Kenyans for Hillary? Even U.S. Election Seen Through Tribal Eyes

On the eve of Super Tuesday, the whole world watches to see who will emerge as the Democratic front-runner, and possibly the next president of the United States. Here in Kenya, people are especially excited, given Barack Obama's family roots.

His father, Barack Obama Sr., was a prominent Kenyan academic who studied in the United States, pursued a doctorate degree from Harvard, and came back to Kenya, to work in government and academia. When I first arrived in Kenya four months ago, most Kenyans I'd come in contact with hoped that the junior senator from Illinois would be America's next president.

"He's one of us," they would tell me. "He's a Kenyan."

But in the last month, something has changed. Since the ethnic violence that has gripped the nation after the disputed presidential election in December, not everyone I speak to supports Obama. I now hear surprising comments such as, "A black man will never be president." I meet Kenyans who say they support Hillary, but can't articulate why.

"I don't think Kenyans have supported Obama so much," Evans K. Kamba, a businessman from Nairobi, told me. "I think it's only one tribe that supports him here, but not other tribes."

"Kenyans, we are a tribal people," he added.

When I asked specifically why he didn't support Obama, he looked down and sheepishly said, "I don't want to tell the media why."

Kamba is a Kikuyu, and even though he didn't vocalize it, the rabid tribalism that has spawned the ethnic violence that's killed nearly 1,000 people, and left hundreds of thousands more displaced in Kenya, has crept its way into the debate over American politics.

Obama's father was a Luo, the tribe of opposition leader Raila Odinga. But the animosity exhibited today between the Kikuyu and Luo, two of Kenya's biggest tribes, is as old as Kenya's independence, over 40 years ago. When the country gained independence from the British, Jomo Kenyatta, a Kikuyu, and Kenya's first president, named Oginga Odinga (Raila Odinga's father) as his vice president. But differences in how the country should be led resulted in a split that became so nasty, at one point, Kenyatta had Odinga arrested and detained.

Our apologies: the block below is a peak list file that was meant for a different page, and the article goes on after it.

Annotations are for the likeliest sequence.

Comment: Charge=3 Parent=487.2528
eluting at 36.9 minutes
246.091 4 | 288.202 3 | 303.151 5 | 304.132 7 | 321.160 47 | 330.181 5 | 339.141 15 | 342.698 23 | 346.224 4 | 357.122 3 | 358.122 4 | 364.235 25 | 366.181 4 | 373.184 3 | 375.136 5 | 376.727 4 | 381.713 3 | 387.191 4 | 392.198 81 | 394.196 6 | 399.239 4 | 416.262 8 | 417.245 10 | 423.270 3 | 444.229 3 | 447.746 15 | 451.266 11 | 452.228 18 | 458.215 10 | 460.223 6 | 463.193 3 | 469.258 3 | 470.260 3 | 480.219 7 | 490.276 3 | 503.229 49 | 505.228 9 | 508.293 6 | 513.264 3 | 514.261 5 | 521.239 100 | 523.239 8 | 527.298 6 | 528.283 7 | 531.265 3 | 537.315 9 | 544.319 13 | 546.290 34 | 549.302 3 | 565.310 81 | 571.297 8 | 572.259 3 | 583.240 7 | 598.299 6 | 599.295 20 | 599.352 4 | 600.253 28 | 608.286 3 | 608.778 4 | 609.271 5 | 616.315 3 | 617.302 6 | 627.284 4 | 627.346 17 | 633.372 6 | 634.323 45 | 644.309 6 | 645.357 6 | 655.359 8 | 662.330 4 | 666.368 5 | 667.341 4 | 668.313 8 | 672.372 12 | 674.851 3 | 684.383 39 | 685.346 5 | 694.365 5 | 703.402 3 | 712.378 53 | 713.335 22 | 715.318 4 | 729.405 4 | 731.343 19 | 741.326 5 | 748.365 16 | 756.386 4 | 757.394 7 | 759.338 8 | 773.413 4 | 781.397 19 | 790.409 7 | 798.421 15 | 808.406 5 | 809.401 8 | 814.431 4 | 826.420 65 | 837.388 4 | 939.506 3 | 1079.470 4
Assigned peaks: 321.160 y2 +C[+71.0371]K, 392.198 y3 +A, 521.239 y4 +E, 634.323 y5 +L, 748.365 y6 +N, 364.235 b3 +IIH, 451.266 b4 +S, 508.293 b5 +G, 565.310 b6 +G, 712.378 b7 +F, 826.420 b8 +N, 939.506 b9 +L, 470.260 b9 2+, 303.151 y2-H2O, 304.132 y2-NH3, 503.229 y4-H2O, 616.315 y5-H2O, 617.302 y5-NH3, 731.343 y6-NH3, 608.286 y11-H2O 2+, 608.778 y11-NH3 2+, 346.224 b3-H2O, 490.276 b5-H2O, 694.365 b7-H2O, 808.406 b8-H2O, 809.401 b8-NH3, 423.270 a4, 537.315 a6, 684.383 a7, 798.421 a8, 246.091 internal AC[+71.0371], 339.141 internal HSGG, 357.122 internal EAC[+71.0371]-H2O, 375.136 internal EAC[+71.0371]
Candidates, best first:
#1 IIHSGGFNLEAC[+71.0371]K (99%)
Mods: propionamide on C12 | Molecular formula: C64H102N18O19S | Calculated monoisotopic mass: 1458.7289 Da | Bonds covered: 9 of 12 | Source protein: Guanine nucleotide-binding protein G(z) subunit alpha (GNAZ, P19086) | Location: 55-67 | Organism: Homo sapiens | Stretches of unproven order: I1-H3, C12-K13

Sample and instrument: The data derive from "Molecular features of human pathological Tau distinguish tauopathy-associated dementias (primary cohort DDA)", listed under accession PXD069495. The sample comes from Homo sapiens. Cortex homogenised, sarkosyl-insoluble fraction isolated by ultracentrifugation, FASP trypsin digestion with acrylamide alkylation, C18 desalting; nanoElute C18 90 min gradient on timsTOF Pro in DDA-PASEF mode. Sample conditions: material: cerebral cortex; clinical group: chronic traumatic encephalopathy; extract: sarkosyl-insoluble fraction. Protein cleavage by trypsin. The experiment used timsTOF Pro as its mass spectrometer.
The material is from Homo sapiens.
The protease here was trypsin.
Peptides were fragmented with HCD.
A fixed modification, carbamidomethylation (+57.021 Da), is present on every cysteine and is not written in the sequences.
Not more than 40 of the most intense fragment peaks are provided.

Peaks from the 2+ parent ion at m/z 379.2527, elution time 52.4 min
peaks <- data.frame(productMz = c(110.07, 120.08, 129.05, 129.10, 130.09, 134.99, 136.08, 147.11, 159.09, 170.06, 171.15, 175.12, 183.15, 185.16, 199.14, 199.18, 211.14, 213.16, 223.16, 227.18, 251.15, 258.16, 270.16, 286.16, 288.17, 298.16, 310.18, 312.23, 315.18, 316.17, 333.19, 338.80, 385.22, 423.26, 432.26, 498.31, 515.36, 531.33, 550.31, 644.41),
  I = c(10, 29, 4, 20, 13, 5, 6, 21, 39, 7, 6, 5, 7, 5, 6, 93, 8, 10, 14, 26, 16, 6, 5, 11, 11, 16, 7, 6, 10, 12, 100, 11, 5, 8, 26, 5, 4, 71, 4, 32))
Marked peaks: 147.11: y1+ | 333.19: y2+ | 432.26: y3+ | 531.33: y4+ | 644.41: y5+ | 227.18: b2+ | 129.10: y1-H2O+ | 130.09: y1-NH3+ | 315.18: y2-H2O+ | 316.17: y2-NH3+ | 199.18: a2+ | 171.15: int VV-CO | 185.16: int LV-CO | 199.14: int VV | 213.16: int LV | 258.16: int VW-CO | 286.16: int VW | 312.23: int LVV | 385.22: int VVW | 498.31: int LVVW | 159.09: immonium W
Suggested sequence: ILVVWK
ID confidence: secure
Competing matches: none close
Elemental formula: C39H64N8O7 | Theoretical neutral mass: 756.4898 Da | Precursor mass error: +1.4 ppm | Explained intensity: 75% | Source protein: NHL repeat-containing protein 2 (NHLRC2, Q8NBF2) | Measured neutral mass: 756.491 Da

The stereotypes that were established more than 40 years ago — Kikuyus are thiefs, they steal land, they are corrupt; Luos are wild, uncivilized, unclean — are words I am hearing, sometimes subtly, and others blatantly, today.

There are reports that, in Kikuyu strongholds prior to the election, ethnic propaganda went out — flyers and talk radio, in the local language, warning, "We will never be ruled by a Luo," and "Raila will kill all Kikuyus if he wins." Last weekend, Kikuyu gangs went on a rampage of revenge attacks in two major Rift Valley towns, and in the Nairobi slums.

In the Rift Valley, where most of the worst ethnic violence has taken place, it's not Luos targeting Kikuyus in the area, but a tribe called the Kalenjin, who have land grievances also dating back to independence.

One of the only times in history when Kikuyus and Luos banded together was to oust former president Daniel Arap Moi, a Kalenjin, known for pitting tribes against each other, either by politics or by violence, to hold onto power for 24 years.